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What causes a high lymphocyte count?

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Quick Answer

A high lymphocyte count, also referred to as lymphocytosis, can be caused by acute lymphocytic leukemia, chronic lymphocytic leukemia, cytomegalovirus (CMV) infection, human immunodeficiency virus (HIV), mononucleosis, multiple myeloma, tuberculosis, vasculitis, whooping cough and other viral infections. In adults, a lymphocyte count significantly higher than 3,000 lymphocytes in a microliter of blood is generally considered to be lymphocytosis, according to the Mayo Clinic.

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The Mayo Clinic explains that it is possible to have a high lymphocyte count and display no symptoms. If test results indicate a high lymphocyte count, a person's doctor may perform additional tests to determine if the lymphocyte count is harmless and temporary or it signals a more serious underlying issue, such as blood cancer or a chronic infection.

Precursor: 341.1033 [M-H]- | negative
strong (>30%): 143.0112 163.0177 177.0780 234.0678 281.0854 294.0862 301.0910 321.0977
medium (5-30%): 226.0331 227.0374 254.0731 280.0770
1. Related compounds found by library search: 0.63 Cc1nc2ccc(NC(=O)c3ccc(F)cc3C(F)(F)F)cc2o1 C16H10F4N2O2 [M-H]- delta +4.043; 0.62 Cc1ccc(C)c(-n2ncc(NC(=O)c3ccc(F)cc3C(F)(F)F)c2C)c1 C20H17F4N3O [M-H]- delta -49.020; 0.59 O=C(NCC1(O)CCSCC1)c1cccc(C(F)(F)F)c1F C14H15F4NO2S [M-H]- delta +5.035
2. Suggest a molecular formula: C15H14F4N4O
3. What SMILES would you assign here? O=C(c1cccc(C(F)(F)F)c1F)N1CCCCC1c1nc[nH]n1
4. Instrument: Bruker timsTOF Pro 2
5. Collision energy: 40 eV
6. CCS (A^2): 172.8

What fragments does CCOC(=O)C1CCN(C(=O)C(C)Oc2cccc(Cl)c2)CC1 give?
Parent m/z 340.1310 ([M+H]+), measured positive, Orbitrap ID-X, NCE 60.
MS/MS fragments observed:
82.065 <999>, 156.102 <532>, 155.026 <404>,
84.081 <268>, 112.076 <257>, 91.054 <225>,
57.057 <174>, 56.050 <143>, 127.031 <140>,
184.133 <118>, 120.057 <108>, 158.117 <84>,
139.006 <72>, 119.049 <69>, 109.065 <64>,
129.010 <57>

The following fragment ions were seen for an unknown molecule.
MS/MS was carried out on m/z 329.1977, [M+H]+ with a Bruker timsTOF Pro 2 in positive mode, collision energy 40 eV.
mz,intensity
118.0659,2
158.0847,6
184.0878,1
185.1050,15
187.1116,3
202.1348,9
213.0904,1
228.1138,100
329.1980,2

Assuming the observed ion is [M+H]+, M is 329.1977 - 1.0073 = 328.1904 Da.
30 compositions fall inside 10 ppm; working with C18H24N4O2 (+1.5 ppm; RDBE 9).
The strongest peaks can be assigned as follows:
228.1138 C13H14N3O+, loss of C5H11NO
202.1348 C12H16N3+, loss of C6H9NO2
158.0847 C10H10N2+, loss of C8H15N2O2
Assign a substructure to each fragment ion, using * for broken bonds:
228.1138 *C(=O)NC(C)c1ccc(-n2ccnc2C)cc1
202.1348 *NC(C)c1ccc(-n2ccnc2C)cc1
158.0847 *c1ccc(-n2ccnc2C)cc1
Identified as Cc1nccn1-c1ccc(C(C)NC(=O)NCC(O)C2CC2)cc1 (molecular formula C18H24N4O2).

According to the Mayo Clinic, lymphocytes are an essential part of the immune system and help to rid the body of disease, so it is not uncommon for a high lymphocyte count to occur after an illness. It is rare that a high lymphocyte count is found randomly as it is normally discovered after a doctor has ordered tests to assess a pre-existing condition. Additional testing may not be required if the high lymphocyte count coincides with test results the doctor has already obtained.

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    HealthCentral explains that lymphocytosis, or the presence of a high number of lymphocytes, can be caused by many different disorders and diseases, including mononucleosis, toxoplasmosis, AIDS and tuberculosis. In addition to these serious diseases, lymphocytosis can merely signal that a person is suffering from an upper respiratory infection or the after-effects of a traumatic injury. The condition can also indicate acute or chronic lymphocytic leukemia or lymphoma.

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